They did look at it critically. Research 2000 was fired by Daily Kos before anyone noted any impropriety in the figures, simply because the numbers weren't matching up with reality. Shortly after this happened, Grebner, Weissman, and Weissman approached Markos with evidence of deliberate impropriety.
Does Daily Kos have a responsibility to not promote questionable information as truth? Of course, and they've apologized for the situation. But keep in mind that this information is only coming to light because someone with sufficient statistical background took the time to pore over the data. That sort of expertise is hard to come by, which is the reason why smaller media/news outlets contract out to firms like Research 2000 in the first place!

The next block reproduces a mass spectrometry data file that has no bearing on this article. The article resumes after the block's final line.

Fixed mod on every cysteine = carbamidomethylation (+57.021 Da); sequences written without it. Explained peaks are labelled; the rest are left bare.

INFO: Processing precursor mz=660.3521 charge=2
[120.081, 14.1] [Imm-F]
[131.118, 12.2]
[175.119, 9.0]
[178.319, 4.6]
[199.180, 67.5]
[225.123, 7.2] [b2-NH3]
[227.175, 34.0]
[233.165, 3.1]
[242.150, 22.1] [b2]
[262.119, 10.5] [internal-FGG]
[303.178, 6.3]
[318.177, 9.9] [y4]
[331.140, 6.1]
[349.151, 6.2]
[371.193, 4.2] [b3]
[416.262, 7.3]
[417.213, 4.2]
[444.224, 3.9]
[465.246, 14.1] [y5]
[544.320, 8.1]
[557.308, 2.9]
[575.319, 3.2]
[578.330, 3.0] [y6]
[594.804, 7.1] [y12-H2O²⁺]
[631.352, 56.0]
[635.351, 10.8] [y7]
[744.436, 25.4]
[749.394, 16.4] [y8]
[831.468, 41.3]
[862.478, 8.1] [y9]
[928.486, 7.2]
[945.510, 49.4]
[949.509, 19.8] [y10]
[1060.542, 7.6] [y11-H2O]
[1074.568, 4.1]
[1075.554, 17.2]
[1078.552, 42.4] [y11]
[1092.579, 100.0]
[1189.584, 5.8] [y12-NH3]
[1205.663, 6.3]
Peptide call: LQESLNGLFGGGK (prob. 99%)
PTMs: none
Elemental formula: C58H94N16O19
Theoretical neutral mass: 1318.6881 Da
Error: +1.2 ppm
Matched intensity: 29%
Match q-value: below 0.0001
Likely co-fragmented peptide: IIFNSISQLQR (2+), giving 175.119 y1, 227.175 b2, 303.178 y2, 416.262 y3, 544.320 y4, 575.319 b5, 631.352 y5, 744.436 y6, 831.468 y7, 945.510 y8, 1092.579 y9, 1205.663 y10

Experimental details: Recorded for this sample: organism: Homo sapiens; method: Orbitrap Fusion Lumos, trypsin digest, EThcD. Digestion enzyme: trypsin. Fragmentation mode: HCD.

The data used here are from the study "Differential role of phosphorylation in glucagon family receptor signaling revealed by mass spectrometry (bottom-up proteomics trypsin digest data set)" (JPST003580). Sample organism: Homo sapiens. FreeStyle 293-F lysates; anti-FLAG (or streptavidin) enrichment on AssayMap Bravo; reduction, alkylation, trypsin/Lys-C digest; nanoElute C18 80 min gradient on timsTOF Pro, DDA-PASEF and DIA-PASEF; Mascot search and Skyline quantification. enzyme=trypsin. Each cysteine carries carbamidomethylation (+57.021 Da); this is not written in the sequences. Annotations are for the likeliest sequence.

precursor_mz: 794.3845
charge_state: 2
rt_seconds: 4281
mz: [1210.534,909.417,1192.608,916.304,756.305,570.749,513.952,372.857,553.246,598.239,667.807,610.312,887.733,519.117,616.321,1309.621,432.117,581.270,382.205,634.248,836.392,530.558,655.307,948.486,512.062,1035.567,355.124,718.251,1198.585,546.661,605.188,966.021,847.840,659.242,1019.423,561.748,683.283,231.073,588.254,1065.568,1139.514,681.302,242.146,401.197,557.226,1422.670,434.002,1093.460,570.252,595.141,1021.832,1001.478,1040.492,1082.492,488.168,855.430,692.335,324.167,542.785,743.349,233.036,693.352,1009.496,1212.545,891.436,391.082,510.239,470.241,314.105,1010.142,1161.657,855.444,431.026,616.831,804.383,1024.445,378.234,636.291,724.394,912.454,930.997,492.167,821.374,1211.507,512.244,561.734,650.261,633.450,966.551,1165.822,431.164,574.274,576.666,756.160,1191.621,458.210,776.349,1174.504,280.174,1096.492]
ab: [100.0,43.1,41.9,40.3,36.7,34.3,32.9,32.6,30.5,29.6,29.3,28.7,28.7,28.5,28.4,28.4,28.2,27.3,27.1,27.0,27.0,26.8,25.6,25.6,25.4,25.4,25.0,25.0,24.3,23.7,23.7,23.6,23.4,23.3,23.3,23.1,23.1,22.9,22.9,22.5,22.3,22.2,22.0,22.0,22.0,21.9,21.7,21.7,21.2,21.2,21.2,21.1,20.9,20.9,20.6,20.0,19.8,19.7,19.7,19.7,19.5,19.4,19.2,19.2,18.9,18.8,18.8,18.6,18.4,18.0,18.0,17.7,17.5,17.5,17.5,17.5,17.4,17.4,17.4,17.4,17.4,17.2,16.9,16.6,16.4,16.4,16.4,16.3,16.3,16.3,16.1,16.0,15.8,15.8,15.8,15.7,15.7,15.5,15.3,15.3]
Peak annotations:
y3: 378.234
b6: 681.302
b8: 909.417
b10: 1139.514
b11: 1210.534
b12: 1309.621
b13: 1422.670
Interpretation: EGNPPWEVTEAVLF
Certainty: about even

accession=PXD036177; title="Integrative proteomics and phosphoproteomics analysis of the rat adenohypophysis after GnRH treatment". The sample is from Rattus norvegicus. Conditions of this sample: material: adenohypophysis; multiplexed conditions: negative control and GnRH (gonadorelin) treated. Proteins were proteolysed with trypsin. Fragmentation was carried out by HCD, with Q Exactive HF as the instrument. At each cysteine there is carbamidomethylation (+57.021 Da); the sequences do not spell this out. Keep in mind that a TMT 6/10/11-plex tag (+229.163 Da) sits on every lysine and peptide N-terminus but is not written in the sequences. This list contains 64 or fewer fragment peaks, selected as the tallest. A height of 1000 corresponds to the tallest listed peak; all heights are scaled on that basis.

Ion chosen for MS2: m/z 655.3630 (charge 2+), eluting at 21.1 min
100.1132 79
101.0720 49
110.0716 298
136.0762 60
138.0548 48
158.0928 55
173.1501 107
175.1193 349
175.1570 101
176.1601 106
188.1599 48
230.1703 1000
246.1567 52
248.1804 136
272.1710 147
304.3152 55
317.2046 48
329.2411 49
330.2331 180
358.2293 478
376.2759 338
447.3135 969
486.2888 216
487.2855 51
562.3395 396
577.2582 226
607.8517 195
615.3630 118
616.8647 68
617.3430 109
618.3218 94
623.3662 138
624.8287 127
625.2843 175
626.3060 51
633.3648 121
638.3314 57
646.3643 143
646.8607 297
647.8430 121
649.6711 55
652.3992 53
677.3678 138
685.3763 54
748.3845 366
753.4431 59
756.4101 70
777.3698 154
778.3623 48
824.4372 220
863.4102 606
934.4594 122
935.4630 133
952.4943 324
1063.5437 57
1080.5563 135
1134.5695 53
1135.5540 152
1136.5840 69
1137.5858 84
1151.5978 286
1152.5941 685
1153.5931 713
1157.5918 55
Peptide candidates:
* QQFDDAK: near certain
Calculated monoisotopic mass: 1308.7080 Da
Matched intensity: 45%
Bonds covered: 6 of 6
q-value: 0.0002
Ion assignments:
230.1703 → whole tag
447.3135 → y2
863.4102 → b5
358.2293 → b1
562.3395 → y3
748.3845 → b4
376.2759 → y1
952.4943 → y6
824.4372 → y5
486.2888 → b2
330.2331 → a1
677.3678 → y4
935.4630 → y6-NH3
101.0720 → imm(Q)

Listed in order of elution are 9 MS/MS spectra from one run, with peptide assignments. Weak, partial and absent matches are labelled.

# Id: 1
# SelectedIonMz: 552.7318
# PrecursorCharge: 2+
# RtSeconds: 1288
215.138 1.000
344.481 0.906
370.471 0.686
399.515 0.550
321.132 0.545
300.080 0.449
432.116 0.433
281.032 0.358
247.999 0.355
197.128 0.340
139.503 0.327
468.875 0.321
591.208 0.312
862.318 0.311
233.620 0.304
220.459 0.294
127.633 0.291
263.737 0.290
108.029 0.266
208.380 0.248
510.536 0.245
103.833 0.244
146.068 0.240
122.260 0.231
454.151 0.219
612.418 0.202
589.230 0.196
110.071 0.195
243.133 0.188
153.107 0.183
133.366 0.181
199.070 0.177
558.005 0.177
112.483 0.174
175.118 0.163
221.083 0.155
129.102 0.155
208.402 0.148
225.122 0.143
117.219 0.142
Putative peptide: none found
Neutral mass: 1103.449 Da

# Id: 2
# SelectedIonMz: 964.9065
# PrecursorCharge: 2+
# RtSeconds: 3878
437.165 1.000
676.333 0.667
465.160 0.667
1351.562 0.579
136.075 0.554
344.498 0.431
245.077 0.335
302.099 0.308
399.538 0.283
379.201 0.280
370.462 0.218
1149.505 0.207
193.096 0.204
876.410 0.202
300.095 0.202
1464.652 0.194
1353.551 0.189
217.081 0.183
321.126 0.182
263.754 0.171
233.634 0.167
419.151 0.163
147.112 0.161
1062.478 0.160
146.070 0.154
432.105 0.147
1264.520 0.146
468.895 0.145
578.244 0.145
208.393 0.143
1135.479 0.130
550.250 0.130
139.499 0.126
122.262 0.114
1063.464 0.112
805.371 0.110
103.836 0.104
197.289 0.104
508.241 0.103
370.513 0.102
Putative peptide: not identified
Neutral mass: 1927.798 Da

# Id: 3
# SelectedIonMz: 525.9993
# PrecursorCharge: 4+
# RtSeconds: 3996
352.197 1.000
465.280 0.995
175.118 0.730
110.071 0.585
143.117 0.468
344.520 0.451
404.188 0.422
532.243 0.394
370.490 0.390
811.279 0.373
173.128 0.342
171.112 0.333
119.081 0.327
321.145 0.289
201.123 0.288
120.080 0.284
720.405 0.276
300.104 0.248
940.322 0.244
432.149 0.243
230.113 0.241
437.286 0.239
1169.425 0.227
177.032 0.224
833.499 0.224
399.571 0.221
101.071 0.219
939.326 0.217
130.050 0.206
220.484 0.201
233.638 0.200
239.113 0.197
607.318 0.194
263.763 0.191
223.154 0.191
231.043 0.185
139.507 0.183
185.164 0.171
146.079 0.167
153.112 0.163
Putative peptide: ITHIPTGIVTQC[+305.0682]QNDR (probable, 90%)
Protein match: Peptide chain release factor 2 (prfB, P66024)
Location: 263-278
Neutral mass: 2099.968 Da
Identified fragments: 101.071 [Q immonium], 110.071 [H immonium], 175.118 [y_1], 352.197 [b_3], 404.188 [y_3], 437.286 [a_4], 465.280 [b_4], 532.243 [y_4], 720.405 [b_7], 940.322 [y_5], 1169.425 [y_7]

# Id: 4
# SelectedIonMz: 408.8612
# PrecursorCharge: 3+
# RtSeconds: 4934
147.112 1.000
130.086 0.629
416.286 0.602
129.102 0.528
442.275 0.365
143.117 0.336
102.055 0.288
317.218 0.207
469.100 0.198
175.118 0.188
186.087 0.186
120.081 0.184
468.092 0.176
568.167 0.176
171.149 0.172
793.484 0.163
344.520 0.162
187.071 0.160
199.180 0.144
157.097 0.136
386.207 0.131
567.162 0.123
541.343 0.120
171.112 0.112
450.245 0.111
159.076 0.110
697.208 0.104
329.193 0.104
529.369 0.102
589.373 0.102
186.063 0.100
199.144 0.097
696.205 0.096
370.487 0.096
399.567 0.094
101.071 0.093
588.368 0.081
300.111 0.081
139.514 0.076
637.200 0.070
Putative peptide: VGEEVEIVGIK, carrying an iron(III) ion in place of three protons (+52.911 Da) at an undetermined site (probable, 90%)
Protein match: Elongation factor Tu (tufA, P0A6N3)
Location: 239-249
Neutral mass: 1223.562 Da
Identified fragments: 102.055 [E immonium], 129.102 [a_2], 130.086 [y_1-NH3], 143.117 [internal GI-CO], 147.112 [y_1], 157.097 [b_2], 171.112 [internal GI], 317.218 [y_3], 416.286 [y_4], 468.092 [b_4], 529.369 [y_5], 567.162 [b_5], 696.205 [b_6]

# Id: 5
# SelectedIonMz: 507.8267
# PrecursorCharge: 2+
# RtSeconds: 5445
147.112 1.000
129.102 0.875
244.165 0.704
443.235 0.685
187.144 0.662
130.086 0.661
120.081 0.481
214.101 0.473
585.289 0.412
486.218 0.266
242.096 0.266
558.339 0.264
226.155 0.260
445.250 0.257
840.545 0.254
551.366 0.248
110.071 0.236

It's only relatively recently that there's been much interest in the science of polling. Before the emergence of aggregation sites like FiveThirtyEight or Pollster.com, it was extremely rare that you'd ever see this kind of statistical analysis of polling data. The traditional method of testing a pollster's reliability was simple trial and error over a period of several elections. Really, that's *still* the primary method. If anything, Research 2000 only got scrutinized in this case because of the issues with their accuracy that led to them being dropped in the first place.
For me, it's not really a partisan issue, despite the highly politicized nature of Daily Kos. It has more to do with the size of the media outlet. I would expect a major news organization with dozens or hundreds of employees, like Fox News or MSNBC, to be able to detect problems like these very quickly. A relatively small blog with maybe a dozen part-time employees like Daily Kos, or Red State, or whatever, I'm more willing to give a pass. At least at first: I'd expect Markos to learn his lesson from this and be more proactive in ensuring that it doesn't happen again.